Is Your Hotel Losing Money on Mobile?

July 18, 2018


Remember when you booked a hotel room online for the very first time? It may have been in the late 90s, when online booking was a brand new thing. You probably used one of those old desktop computers with a tube monitor and dial-up connection. You may have wondered if your reservation would be honored when you arrived at the hotel.


By now, most of us have completed hundreds of online travel reservations. Far from being exotic or dangerous, we consider cyberspace to be the safest and most effective place to book a hotel room. Using OTAs or direct booking platforms is the rule. Giving someone your credit card details over the phone is exception.


As travelers grew more accustomed to booking hotels with desktop and laptop computers, hotels and OTAs have worked hard to improve their booking portals. Easy booking is a valuable amenity in itself.


The ability to book on laptops and desktops was, however, only the first step. Smartphones and tablets have since exploded onto the scene, claiming a greater proportion of online activity – including hotel reservations.


And yet, the hotel industry as a whole has been slow to respond.


Recent data from the travel analytics company Phocuswright shows that mobile bookings have already become the preferred method for people aged 18-34 (i.e. millennials). We can only assume that as more people become comfortable with researching and booking on their phones, more reservations are going to come in this way.


Is your hotel in a good position to capitalise on the growth of mobile booking? Probably not – at least compared to the big OTAs. Further research (including this report by Criteo, a Paris-based advertising company) demonstrates that OTAs are in prime position to capture the lion’s share of mobile bookings. Why? Because they’re investing in apps. They’re creating mobile booking experiences that are robust, fast, secure, and easy-to-use. Meanwhile, suppliers (that’s you, the hotel manager) are overly-reliant on desktop/laptop computers for direct bookings, and have barely scratched the surface of mobile.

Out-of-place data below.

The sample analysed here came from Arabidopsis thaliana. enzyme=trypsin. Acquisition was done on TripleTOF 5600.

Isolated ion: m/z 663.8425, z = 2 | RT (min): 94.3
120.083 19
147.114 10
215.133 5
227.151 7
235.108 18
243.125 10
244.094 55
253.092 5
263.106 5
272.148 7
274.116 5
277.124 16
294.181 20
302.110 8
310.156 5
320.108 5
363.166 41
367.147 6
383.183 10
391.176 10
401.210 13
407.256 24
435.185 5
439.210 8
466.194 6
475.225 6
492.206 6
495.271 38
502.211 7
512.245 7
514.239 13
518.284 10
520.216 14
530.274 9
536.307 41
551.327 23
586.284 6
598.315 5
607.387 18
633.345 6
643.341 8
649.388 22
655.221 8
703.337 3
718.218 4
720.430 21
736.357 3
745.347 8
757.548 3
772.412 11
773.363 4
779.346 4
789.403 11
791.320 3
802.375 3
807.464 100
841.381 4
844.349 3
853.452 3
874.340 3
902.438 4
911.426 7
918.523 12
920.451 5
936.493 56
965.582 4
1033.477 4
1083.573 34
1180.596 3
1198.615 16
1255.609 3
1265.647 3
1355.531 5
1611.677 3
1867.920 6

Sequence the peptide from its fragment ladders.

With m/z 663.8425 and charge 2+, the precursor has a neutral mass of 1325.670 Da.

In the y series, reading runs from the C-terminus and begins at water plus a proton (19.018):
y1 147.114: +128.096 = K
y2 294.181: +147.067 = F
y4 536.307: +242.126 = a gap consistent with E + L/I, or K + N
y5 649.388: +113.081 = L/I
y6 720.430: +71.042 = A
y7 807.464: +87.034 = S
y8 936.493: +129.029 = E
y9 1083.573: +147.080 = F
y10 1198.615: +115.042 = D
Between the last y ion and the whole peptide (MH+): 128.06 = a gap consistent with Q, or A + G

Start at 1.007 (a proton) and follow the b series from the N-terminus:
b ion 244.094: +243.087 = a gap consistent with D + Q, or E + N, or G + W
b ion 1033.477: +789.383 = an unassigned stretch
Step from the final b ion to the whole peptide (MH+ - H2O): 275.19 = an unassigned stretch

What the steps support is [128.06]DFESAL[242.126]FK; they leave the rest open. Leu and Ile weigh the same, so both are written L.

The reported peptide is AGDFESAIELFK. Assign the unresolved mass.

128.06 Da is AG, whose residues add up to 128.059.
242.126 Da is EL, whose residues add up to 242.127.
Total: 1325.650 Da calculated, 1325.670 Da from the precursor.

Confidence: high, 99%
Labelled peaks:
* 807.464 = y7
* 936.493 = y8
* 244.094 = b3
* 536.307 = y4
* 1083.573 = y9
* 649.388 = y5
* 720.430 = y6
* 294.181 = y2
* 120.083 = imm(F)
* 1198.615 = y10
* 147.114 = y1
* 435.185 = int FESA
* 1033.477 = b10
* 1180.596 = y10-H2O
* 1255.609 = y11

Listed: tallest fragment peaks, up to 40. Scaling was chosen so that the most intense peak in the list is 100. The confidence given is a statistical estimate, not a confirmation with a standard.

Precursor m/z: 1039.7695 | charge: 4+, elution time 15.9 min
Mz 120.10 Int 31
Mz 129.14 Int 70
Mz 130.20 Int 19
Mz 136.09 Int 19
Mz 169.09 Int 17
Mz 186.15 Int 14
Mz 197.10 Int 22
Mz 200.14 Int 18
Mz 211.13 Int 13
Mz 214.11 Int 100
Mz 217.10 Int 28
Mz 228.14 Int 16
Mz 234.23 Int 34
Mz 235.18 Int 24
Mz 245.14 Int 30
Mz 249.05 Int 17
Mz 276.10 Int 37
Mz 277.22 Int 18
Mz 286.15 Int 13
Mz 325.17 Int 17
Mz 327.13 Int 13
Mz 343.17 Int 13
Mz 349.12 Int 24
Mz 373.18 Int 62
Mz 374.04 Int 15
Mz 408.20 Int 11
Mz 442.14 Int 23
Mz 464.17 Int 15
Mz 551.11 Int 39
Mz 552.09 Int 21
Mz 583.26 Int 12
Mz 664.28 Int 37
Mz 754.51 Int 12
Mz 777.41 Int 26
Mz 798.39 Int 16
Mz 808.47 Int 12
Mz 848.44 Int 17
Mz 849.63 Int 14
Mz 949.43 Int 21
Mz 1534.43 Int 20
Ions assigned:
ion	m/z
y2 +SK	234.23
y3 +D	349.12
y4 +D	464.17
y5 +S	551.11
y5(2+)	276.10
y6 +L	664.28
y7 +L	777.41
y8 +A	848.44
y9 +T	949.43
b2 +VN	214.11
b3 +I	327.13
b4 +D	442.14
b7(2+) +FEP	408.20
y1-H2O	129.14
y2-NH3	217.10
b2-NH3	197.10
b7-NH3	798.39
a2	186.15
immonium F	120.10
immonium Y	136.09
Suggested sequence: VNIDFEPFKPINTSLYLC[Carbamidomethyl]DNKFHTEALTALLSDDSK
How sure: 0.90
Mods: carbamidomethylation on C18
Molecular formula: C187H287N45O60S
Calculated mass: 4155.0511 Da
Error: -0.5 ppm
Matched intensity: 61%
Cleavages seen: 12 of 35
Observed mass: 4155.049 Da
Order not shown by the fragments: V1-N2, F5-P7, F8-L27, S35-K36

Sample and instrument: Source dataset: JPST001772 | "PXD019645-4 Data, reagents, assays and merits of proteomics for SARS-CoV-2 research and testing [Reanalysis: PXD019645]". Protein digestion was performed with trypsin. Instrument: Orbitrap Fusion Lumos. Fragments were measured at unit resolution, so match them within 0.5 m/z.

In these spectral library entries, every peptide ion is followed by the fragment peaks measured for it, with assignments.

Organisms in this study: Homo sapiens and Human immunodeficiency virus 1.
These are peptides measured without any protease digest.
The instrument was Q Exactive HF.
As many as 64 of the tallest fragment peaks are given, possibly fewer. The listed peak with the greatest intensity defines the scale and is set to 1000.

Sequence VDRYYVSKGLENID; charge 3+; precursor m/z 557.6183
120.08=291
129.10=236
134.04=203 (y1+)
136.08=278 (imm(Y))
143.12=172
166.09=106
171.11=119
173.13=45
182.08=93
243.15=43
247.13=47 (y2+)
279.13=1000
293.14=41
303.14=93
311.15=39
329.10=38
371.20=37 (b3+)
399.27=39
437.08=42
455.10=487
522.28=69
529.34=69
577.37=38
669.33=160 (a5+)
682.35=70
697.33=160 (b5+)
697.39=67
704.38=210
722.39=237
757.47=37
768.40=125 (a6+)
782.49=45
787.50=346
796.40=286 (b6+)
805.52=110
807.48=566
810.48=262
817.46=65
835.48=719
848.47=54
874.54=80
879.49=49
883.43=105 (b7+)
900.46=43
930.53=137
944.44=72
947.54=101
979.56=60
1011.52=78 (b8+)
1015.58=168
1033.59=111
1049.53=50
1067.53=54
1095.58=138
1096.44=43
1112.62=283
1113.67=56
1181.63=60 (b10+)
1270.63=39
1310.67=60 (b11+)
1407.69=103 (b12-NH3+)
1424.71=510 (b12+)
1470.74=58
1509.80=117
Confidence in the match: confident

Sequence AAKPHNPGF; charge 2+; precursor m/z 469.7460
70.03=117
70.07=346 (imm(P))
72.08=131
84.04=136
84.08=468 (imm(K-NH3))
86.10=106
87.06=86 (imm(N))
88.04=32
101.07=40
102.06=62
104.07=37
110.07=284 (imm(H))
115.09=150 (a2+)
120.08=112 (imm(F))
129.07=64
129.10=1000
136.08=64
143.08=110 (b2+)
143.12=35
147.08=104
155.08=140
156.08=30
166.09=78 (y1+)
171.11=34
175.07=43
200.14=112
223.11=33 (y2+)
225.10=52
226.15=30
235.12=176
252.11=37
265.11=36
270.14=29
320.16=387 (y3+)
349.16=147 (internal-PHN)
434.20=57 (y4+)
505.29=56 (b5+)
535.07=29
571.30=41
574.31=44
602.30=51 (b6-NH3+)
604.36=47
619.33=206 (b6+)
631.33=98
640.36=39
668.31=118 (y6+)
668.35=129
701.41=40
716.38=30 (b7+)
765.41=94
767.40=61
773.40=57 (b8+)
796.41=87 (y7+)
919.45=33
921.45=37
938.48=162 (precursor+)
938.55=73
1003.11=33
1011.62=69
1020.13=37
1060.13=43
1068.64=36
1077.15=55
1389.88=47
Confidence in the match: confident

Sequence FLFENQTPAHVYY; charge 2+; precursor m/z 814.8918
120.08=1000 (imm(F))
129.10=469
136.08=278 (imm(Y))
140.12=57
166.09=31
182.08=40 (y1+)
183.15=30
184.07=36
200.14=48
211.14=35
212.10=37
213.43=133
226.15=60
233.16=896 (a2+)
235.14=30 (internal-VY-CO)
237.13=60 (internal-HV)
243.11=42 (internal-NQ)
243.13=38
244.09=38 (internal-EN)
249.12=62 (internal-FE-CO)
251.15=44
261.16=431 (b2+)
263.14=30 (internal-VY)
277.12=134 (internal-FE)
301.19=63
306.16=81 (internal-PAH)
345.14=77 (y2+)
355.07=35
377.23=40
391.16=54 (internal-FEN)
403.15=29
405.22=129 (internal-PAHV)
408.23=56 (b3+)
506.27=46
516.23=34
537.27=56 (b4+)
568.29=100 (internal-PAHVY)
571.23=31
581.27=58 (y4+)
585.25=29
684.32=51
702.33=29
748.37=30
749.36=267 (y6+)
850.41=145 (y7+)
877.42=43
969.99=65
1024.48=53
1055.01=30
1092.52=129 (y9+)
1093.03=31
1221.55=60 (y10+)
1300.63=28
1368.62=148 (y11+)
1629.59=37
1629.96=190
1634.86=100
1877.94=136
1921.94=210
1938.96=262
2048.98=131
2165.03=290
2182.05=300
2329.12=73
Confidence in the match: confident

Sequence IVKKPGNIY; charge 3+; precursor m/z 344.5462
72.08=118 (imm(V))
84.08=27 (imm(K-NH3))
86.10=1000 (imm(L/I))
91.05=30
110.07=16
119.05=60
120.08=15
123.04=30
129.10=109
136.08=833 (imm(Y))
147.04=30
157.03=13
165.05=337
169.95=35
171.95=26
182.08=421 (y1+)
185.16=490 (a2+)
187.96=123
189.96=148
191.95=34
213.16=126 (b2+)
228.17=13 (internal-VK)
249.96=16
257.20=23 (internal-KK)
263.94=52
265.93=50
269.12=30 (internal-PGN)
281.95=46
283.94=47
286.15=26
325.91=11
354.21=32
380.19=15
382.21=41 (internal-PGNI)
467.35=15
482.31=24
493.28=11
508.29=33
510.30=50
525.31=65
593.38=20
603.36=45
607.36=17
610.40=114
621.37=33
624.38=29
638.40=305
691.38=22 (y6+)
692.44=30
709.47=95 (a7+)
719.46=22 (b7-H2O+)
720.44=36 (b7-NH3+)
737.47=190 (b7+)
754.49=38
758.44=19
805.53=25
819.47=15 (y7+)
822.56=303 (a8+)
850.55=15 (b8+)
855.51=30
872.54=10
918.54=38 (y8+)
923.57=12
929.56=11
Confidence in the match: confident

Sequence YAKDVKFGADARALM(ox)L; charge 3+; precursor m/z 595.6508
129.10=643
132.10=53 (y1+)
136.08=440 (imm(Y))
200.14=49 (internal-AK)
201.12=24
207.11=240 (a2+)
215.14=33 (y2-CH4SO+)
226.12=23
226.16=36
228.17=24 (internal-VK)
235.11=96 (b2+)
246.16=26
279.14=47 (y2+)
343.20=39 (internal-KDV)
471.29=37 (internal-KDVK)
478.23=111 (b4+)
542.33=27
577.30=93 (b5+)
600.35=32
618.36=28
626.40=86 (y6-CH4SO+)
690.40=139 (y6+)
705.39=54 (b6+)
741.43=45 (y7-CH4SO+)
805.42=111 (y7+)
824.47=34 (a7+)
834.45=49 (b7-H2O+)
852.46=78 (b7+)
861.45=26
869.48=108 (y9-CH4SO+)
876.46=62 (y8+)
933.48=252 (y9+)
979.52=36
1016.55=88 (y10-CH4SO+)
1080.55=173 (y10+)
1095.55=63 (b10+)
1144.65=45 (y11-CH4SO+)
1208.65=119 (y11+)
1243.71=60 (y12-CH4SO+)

Earlier this year, at Phocuswright’s Europe conference, a lot discussion on mobile bookings came from a source you might not expect: Facebook. Nikhilesh Ponde, the company’s head of global travel strategies, cited a growing imbalance between the number of bookings being made through smartphones and the meager amounts of cash hotels are spending to promote through mobile channels. He argued that hotels should adopt “open architecture” to connect with travelers through the few apps they use most, such as Messenger. According to Facebook, two billion messages per month are being exchanged between individuals and travel brands on the Messenger app. This is an extraordinary piece of data. It also looks like someone is jockeying for position in the mobile bookings market.


It goes without saying that hoteliers should be open minded about how to capture mobile business. If connecting with travelers on Facebook Messenger can do that, we should develop best practices to that end. We should, however, be wary of anyone who seeks to broaden the divide between suppliers and bookings. Mr Ponde said that Facebook wants to help travel brands “to drive business growth by reaching (their) customers directly”; but let’s not forget that Facebook caters to OTAs as much as anyone else.


As hotel bookings tilt increasingly toward the mobile space, hotels are at risk of losing more business to powerful OTAs with the funding and talent to build cutting-edge mobile booking platforms. Much has been written in the last few years about the gap between OTA and direct bookings, and how to narrow it. Unless hotel owners and managers look seriously at ways to accelerate and facilitate direct bookings in the mobile space, the gap may grow wider than ever.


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